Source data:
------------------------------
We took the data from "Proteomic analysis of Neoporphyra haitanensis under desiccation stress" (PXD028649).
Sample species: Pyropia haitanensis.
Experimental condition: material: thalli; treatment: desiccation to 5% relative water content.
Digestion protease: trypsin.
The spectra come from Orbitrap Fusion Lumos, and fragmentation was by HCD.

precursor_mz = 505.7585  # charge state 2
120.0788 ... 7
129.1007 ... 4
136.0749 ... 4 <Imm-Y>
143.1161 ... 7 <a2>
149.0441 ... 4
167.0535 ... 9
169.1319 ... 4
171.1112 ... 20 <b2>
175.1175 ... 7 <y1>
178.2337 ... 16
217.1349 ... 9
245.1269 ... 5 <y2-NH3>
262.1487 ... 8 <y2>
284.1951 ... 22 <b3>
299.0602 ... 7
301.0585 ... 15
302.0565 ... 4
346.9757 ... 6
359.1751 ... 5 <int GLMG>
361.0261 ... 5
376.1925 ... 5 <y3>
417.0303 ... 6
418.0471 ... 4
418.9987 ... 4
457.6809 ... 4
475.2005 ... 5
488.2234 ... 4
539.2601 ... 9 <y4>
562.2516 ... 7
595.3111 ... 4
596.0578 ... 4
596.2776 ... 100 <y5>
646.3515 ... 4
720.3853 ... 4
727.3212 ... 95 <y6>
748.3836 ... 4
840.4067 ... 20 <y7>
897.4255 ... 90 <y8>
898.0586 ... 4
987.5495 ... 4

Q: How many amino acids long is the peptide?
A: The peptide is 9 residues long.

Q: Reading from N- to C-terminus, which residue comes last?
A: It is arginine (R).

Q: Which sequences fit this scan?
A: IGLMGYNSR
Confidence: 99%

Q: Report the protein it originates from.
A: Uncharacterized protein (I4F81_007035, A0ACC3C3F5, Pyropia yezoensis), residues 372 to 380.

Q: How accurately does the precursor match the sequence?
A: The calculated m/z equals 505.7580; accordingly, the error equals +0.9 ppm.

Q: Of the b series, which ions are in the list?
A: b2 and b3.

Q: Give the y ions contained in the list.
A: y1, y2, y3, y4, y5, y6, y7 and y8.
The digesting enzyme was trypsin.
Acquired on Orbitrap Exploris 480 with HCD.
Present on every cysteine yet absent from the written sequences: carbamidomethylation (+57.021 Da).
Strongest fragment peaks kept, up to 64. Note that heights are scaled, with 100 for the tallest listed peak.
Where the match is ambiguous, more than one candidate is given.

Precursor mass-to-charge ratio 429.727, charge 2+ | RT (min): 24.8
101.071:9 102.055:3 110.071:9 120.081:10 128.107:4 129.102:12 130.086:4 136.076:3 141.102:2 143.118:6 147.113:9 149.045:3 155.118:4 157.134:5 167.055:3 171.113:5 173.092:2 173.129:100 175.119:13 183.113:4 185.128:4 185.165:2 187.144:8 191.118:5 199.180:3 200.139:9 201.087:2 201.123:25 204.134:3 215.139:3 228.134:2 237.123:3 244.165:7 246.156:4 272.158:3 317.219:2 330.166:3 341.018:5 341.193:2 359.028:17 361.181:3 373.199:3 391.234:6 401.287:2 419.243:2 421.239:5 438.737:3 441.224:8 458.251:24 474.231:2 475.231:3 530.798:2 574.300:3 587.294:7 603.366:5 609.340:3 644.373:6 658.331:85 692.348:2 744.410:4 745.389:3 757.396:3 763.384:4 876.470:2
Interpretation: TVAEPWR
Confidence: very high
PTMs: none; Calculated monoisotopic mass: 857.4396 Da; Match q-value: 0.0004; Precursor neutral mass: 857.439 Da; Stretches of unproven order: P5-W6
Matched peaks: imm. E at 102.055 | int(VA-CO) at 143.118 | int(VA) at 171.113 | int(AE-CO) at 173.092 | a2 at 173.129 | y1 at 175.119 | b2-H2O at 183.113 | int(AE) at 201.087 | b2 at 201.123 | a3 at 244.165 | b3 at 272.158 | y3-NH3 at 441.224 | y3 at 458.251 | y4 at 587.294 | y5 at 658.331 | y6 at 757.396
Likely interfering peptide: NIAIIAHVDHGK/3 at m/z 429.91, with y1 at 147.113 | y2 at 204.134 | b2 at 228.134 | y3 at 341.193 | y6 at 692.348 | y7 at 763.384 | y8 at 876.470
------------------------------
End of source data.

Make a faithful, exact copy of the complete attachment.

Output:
We took the data from "Proteomic analysis of Neoporphyra haitanensis under desiccation stress" (PXD028649).
Sample species: Pyropia haitanensis.
Experimental condition: material: thalli; treatment: desiccation to 5% relative water content.
Digestion protease: trypsin.
The spectra come from Orbitrap Fusion Lumos, and fragmentation was by HCD.

precursor_mz = 505.7585  # charge state 2
120.0788 ... 7
129.1007 ... 4
136.0749 ... 4 <Imm-Y>
143.1161 ... 7 <a2>
149.0441 ... 4
167.0535 ... 9
169.1319 ... 4
171.1112 ... 20 <b2>
175.1175 ... 7 <y1>
178.2337 ... 16
217.1349 ... 9
245.1269 ... 5 <y2-NH3>
262.1487 ... 8 <y2>
284.1951 ... 22 <b3>
299.0602 ... 7
301.0585 ... 15
302.0565 ... 4
346.9757 ... 6
359.1751 ... 5 <int GLMG>
361.0261 ... 5
376.1925 ... 5 <y3>
417.0303 ... 6
418.0471 ... 4
418.9987 ... 4
457.6809 ... 4
475.2005 ... 5
488.2234 ... 4
539.2601 ... 9 <y4>
562.2516 ... 7
595.3111 ... 4
596.0578 ... 4
596.2776 ... 100 <y5>
646.3515 ... 4
720.3853 ... 4
727.3212 ... 95 <y6>
748.3836 ... 4
840.4067 ... 20 <y7>
897.4255 ... 90 <y8>
898.0586 ... 4
987.5495 ... 4

Q: How many amino acids long is the peptide?
A: The peptide is 9 residues long.

Q: Reading from N- to C-terminus, which residue comes last?
A: It is arginine (R).

Q: Which sequences fit this scan?
A: IGLMGYNSR
Confidence: 99%

Q: Report the protein it originates from.
A: Uncharacterized protein (I4F81_007035, A0ACC3C3F5, Pyropia yezoensis), residues 372 to 380.

Q: How accurately does the precursor match the sequence?
A: The calculated m/z equals 505.7580; accordingly, the error equals +0.9 ppm.

Q: Of the b series, which ions are in the list?
A: b2 and b3.

Q: Give the y ions contained in the list.
A: y1, y2, y3, y4, y5, y6, y7 and y8.
The digesting enzyme was trypsin.
Acquired on Orbitrap Exploris 480 with HCD.
Present on every cysteine yet absent from the written sequences: carbamidomethylation (+57.021 Da).
Strongest fragment peaks kept, up to 64. Note that heights are scaled, with 100 for the tallest listed peak.
Where the match is ambiguous, more than one candidate is given.

Precursor mass-to-charge ratio 429.727, charge 2+ | RT (min): 24.8
101.071:9 102.055:3 110.071:9 120.081:10 128.107:4 129.102:12 130.086:4 136.076:3 141.102:2 143.118:6 147.113:9 149.045:3 155.118:4 157.134:5 167.055:3 171.113:5 173.092:2 173.129:100 175.119:13 183.113:4 185.128:4 185.165:2 187.144:8 191.118:5 199.180:3 200.139:9 201.087:2 201.123:25 204.134:3 215.139:3 228.134:2 237.123:3 244.165:7 246.156:4 272.158:3 317.219:2 330.166:3 341.018:5 341.193:2 359.028:17 361.181:3 373.199:3 391.234:6 401.287:2 419.243:2 421.239:5 438.737:3 441.224:8 458.251:24 474.231:2 475.231:3 530.798:2 574.300:3 587.294:7 603.366:5 609.340:3 644.373:6 658.331:85 692.348:2 744.410:4 745.389:3 757.396:3 763.384:4 876.470:2
Interpretation: TVAEPWR
Confidence: very high
PTMs: none; Calculated monoisotopic mass: 857.4396 Da; Match q-value: 0.0004; Precursor neutral mass: 857.439 Da; Stretches of unproven order: P5-W6
Matched peaks: imm. E at 102.055 | int(VA-CO) at 143.118 | int(VA) at 171.113 | int(AE-CO) at 173.092 | a2 at 173.129 | y1 at 175.119 | b2-H2O at 183.113 | int(AE) at 201.087 | b2 at 201.123 | a3 at 244.165 | b3 at 272.158 | y3-NH3 at 441.224 | y3 at 458.251 | y4 at 587.294 | y5 at 658.331 | y6 at 757.396
Likely interfering peptide: NIAIIAHVDHGK/3 at m/z 429.91, with y1 at 147.113 | y2 at 204.134 | b2 at 228.134 | y3 at 341.193 | y6 at 692.348 | y7 at 763.384 | y8 at 876.470